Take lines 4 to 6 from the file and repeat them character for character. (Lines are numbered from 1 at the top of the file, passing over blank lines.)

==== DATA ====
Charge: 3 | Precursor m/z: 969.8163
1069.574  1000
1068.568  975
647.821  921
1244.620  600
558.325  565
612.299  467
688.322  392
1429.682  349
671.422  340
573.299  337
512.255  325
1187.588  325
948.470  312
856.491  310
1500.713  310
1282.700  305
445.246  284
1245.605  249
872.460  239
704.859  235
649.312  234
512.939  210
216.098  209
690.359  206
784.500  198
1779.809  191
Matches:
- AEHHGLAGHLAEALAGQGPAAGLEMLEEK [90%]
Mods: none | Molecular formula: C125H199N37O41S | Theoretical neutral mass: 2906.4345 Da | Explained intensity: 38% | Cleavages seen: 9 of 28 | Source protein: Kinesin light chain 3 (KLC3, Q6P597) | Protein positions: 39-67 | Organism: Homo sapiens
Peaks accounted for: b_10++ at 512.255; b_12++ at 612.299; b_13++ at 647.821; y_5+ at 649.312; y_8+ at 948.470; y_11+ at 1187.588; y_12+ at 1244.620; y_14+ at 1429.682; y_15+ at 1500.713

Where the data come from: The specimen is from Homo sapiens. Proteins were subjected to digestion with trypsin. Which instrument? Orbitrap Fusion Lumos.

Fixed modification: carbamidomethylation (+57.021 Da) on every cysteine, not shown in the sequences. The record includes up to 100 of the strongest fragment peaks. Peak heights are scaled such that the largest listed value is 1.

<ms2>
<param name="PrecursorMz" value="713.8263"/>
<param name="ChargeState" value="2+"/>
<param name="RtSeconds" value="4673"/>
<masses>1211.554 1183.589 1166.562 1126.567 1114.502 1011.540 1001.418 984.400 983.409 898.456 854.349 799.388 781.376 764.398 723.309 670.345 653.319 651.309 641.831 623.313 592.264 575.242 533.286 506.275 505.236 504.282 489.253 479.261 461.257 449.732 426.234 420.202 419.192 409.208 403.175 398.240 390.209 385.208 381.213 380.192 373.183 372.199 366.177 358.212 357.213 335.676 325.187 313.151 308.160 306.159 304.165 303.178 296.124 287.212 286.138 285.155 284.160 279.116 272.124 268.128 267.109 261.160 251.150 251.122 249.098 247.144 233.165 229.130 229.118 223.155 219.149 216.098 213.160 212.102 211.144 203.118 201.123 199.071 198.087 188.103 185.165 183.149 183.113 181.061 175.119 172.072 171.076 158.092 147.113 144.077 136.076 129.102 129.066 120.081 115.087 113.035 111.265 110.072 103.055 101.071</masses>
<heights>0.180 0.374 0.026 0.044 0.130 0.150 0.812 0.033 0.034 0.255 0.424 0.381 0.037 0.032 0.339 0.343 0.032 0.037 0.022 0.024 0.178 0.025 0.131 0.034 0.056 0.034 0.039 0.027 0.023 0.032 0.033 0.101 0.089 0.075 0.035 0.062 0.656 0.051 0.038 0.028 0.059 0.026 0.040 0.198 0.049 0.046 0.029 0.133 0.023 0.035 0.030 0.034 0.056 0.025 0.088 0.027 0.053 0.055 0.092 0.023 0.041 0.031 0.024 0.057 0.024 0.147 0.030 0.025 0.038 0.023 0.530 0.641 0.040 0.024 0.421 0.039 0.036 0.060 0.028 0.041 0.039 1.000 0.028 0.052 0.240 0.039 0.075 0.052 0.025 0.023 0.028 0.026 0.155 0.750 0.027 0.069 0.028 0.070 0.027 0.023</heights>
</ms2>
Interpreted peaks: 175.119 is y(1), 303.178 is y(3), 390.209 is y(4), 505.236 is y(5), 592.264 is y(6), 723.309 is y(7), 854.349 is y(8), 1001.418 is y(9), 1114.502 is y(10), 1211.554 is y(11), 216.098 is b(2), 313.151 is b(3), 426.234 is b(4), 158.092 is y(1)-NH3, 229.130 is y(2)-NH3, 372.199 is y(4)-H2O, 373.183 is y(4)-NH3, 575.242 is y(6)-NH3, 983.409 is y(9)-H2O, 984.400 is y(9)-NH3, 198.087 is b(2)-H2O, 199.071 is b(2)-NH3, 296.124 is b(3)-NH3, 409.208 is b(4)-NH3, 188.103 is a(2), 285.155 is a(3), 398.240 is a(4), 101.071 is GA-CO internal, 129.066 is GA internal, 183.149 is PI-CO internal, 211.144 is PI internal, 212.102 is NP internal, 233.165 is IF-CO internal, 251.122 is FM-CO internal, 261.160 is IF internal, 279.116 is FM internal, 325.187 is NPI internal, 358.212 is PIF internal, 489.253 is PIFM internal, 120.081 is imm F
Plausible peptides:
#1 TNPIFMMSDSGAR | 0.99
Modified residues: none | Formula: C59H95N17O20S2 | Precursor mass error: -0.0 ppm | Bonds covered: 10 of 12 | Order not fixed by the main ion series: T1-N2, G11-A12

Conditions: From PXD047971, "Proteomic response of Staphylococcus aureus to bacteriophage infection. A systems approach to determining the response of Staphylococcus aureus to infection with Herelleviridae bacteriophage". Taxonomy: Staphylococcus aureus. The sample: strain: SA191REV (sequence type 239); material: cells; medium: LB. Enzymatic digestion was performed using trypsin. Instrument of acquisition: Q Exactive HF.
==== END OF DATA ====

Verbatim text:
647.821  921
1244.620  600
558.325  565